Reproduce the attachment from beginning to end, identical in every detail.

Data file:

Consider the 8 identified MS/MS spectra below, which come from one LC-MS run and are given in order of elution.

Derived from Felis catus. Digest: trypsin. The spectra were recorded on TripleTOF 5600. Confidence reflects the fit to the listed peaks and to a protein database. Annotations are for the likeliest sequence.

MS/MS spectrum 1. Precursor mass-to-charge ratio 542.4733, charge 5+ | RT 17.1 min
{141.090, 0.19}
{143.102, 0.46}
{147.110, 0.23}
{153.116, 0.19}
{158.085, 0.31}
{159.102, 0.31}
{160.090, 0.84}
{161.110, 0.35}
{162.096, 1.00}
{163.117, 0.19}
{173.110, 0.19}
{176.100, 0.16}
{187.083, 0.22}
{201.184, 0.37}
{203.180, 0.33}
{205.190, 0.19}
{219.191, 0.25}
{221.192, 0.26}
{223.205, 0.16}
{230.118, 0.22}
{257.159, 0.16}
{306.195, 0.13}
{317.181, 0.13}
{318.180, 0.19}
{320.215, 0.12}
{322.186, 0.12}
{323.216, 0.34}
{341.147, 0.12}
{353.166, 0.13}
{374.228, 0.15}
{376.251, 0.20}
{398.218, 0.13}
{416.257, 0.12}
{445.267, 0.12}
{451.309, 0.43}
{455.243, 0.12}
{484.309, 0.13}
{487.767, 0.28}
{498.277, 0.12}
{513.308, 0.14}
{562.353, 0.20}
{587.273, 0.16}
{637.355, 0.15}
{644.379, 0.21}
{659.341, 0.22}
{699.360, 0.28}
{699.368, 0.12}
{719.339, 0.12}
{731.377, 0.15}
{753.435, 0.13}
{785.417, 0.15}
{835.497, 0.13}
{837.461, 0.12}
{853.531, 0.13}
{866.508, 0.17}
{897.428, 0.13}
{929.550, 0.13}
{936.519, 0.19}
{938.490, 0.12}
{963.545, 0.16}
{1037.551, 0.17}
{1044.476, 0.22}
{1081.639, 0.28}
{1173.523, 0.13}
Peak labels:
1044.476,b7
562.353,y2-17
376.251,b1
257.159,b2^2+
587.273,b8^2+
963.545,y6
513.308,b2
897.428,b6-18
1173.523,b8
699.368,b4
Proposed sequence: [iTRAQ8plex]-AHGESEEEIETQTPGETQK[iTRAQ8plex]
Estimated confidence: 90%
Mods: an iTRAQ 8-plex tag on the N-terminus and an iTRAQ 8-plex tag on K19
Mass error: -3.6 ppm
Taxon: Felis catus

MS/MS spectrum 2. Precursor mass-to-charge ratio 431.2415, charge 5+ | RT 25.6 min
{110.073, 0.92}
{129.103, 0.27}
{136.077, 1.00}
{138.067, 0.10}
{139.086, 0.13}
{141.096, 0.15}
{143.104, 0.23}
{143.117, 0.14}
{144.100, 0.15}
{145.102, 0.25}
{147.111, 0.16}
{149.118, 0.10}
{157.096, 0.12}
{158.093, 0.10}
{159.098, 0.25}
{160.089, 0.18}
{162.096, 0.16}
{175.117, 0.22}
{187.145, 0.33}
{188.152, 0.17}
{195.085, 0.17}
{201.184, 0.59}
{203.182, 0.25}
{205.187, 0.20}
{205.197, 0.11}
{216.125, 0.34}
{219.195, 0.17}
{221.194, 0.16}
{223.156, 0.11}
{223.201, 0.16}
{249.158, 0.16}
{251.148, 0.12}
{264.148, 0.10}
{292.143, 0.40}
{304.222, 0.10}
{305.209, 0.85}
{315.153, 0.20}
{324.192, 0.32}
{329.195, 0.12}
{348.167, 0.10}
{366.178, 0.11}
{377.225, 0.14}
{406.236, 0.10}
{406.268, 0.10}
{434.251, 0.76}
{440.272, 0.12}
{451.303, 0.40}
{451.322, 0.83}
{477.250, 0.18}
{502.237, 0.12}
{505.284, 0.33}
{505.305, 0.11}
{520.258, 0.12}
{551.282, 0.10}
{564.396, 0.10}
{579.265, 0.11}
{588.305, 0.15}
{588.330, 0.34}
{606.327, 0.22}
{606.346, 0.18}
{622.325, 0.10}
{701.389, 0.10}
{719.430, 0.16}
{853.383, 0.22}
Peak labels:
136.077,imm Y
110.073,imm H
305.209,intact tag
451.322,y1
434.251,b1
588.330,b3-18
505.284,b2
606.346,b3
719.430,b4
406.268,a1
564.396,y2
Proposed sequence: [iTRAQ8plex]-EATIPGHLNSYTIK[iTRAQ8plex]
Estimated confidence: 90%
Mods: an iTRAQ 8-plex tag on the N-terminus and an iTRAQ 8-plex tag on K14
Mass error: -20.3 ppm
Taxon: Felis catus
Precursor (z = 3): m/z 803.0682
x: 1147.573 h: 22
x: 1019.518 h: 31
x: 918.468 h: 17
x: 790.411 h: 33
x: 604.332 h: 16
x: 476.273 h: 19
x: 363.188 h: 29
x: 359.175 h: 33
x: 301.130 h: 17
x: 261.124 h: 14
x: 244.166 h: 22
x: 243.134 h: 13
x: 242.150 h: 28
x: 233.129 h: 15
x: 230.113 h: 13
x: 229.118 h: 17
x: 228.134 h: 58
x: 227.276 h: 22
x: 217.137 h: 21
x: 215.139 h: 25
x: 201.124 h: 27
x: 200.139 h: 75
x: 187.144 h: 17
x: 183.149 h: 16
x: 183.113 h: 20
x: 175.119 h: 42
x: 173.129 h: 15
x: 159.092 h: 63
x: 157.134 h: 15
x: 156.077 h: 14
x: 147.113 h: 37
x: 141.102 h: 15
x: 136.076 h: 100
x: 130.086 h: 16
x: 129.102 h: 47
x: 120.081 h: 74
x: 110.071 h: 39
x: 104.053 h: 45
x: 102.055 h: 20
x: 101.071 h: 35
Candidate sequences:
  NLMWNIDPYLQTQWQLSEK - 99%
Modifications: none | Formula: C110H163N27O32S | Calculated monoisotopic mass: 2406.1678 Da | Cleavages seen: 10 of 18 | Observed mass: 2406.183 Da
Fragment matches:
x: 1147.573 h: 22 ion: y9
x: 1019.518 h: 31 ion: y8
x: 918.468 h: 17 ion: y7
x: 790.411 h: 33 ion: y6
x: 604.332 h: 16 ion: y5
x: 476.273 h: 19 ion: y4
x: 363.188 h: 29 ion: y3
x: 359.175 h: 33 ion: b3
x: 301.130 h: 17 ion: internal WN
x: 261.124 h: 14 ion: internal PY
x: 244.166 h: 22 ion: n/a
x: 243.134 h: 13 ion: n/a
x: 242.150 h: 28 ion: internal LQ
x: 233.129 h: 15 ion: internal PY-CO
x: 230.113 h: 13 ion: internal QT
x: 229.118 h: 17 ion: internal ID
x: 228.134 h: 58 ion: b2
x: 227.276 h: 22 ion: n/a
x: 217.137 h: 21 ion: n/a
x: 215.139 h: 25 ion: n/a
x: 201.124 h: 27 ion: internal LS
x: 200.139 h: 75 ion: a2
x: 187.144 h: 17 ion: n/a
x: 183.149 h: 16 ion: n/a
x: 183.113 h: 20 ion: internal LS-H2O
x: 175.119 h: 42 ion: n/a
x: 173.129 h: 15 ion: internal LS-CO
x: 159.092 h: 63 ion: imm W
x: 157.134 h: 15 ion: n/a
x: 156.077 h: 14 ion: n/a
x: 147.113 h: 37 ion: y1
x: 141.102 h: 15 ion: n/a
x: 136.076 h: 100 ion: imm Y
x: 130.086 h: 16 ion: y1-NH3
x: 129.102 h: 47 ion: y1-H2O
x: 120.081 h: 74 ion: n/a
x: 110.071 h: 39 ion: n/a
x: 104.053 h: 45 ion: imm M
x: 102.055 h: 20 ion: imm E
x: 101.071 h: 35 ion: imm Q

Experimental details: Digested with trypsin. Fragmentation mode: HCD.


Consider the 8 identified MS/MS spectra below, which come from one LC-MS run and are given in order of elution.

Derived from Felis catus. Digest: trypsin. The spectra were recorded on TripleTOF 5600. Confidence reflects the fit to the listed peaks and to a protein database. Annotations are for the likeliest sequence.

MS/MS spectrum 1. Precursor mass-to-charge ratio 542.4733, charge 5+ | RT 17.1 min
{141.090, 0.19}
{143.102, 0.46}
{147.110, 0.23}
{153.116, 0.19}
{158.085, 0.31}
{159.102, 0.31}
{160.090, 0.84}
{161.110, 0.35}
{162.096, 1.00}
{163.117, 0.19}
{173.110, 0.19}
{176.100, 0.16}
{187.083, 0.22}
{201.184, 0.37}
{203.180, 0.33}
{205.190, 0.19}
{219.191, 0.25}
{221.192, 0.26}
{223.205, 0.16}
{230.118, 0.22}
{257.159, 0.16}
{306.195, 0.13}
{317.181, 0.13}
{318.180, 0.19}
{320.215, 0.12}
{322.186, 0.12}
{323.216, 0.34}
{341.147, 0.12}
{353.166, 0.13}
{374.228, 0.15}
{376.251, 0.20}
{398.218, 0.13}
{416.257, 0.12}
{445.267, 0.12}
{451.309, 0.43}
{455.243, 0.12}
{484.309, 0.13}
{487.767, 0.28}
{498.277, 0.12}
{513.308, 0.14}
{562.353, 0.20}
{587.273, 0.16}
{637.355, 0.15}
{644.379, 0.21}
{659.341, 0.22}
{699.360, 0.28}
{699.368, 0.12}
{719.339, 0.12}
{731.377, 0.15}
{753.435, 0.13}
{785.417, 0.15}
{835.497, 0.13}
{837.461, 0.12}
{853.531, 0.13}
{866.508, 0.17}
{897.428, 0.13}
{929.550, 0.13}
{936.519, 0.19}
{938.490, 0.12}
{963.545, 0.16}
{1037.551, 0.17}
{1044.476, 0.22}
{1081.639, 0.28}
{1173.523, 0.13}
Peak labels:
1044.476,b7
562.353,y2-17
376.251,b1
257.159,b2^2+
587.273,b8^2+
963.545,y6
513.308,b2
897.428,b6-18
1173.523,b8
699.368,b4
Proposed sequence: [iTRAQ8plex]-AHGESEEEIETQTPGETQK[iTRAQ8plex]
Estimated confidence: 90%
Mods: an iTRAQ 8-plex tag on the N-terminus and an iTRAQ 8-plex tag on K19
Mass error: -3.6 ppm
Taxon: Felis catus

MS/MS spectrum 2. Precursor mass-to-charge ratio 431.2415, charge 5+ | RT 25.6 min
{110.073, 0.92}
{129.103, 0.27}
{136.077, 1.00}
{138.067, 0.10}
{139.086, 0.13}
{141.096, 0.15}
{143.104, 0.23}
{143.117, 0.14}
{144.100, 0.15}
{145.102, 0.25}
{147.111, 0.16}
{149.118, 0.10}
{157.096, 0.12}
{158.093, 0.10}
{159.098, 0.25}
{160.089, 0.18}
{162.096, 0.16}
{175.117, 0.22}
{187.145, 0.33}
{188.152, 0.17}
{195.085, 0.17}
{201.184, 0.59}
{203.182, 0.25}
{205.187, 0.20}
{205.197, 0.11}
{216.125, 0.34}
{219.195, 0.17}
{221.194, 0.16}
{223.156, 0.11}
{223.201, 0.16}
{249.158, 0.16}
{251.148, 0.12}
{264.148, 0.10}
{292.143, 0.40}
{304.222, 0.10}
{305.209, 0.85}
{315.153, 0.20}
{324.192, 0.32}
{329.195, 0.12}
{348.167, 0.10}
{366.178, 0.11}
{377.225, 0.14}
{406.236, 0.10}
{406.268, 0.10}
{434.251, 0.76}
{440.272, 0.12}
{451.303, 0.40}
{451.322, 0.83}
{477.250, 0.18}
{502.237, 0.12}
{505.284, 0.33}
{505.305, 0.11}
{520.258, 0.12}
{551.282, 0.10}
{564.396, 0.10}
{579.265, 0.11}
{588.305, 0.15}
{588.330, 0.34}
{606.327, 0.22}
{606.346, 0.18}
{622.325, 0.10}
{701.389, 0.10}
{719.430, 0.16}
{853.383, 0.22}
Peak labels:
136.077,imm Y
110.073,imm H
305.209,intact tag
451.322,y1
434.251,b1
588.330,b3-18
505.284,b2
606.346,b3
719.430,b4
406.268,a1
564.396,y2
Proposed sequence: [iTRAQ8plex]-EATIPGHLNSYTIK[iTRAQ8plex]
Estimated confidence: 90%
Mods: an iTRAQ 8-plex tag on the N-terminus and an iTRAQ 8-plex tag on K14
Mass error: -20.3 ppm
Taxon: Felis catus
Precursor (z = 3): m/z 803.0682
x: 1147.573 h: 22
x: 1019.518 h: 31
x: 918.468 h: 17
x: 790.411 h: 33
x: 604.332 h: 16
x: 476.273 h: 19
x: 363.188 h: 29
x: 359.175 h: 33
x: 301.130 h: 17
x: 261.124 h: 14
x: 244.166 h: 22
x: 243.134 h: 13
x: 242.150 h: 28
x: 233.129 h: 15
x: 230.113 h: 13
x: 229.118 h: 17
x: 228.134 h: 58
x: 227.276 h: 22
x: 217.137 h: 21
x: 215.139 h: 25
x: 201.124 h: 27
x: 200.139 h: 75
x: 187.144 h: 17
x: 183.149 h: 16
x: 183.113 h: 20
x: 175.119 h: 42
x: 173.129 h: 15
x: 159.092 h: 63
x: 157.134 h: 15
x: 156.077 h: 14
x: 147.113 h: 37
x: 141.102 h: 15
x: 136.076 h: 100
x: 130.086 h: 16
x: 129.102 h: 47
x: 120.081 h: 74
x: 110.071 h: 39
x: 104.053 h: 45
x: 102.055 h: 20
x: 101.071 h: 35
Candidate sequences:
  NLMWNIDPYLQTQWQLSEK - 99%
Modifications: none | Formula: C110H163N27O32S | Calculated monoisotopic mass: 2406.1678 Da | Cleavages seen: 10 of 18 | Observed mass: 2406.183 Da
Fragment matches:
x: 1147.573 h: 22 ion: y9
x: 1019.518 h: 31 ion: y8
x: 918.468 h: 17 ion: y7
x: 790.411 h: 33 ion: y6
x: 604.332 h: 16 ion: y5
x: 476.273 h: 19 ion: y4
x: 363.188 h: 29 ion: y3
x: 359.175 h: 33 ion: b3
x: 301.130 h: 17 ion: internal WN
x: 261.124 h: 14 ion: internal PY
x: 244.166 h: 22 ion: n/a
x: 243.134 h: 13 ion: n/a
x: 242.150 h: 28 ion: internal LQ
x: 233.129 h: 15 ion: internal PY-CO
x: 230.113 h: 13 ion: internal QT
x: 229.118 h: 17 ion: internal ID
x: 228.134 h: 58 ion: b2
x: 227.276 h: 22 ion: n/a
x: 217.137 h: 21 ion: n/a
x: 215.139 h: 25 ion: n/a
x: 201.124 h: 27 ion: internal LS
x: 200.139 h: 75 ion: a2
x: 187.144 h: 17 ion: n/a
x: 183.149 h: 16 ion: n/a
x: 183.113 h: 20 ion: internal LS-H2O
x: 175.119 h: 42 ion: n/a
x: 173.129 h: 15 ion: internal LS-CO
x: 159.092 h: 63 ion: imm W
x: 157.134 h: 15 ion: n/a
x: 156.077 h: 14 ion: n/a
x: 147.113 h: 37 ion: y1
x: 141.102 h: 15 ion: n/a
x: 136.076 h: 100 ion: imm Y
x: 130.086 h: 16 ion: y1-NH3
x: 129.102 h: 47 ion: y1-H2O
x: 120.081 h: 74 ion: n/a
x: 110.071 h: 39 ion: n/a
x: 104.053 h: 45 ion: imm M
x: 102.055 h: 20 ion: imm E
x: 101.071 h: 35 ion: imm Q

Experimental details: Digested with trypsin. Fragmentation mode: HCD.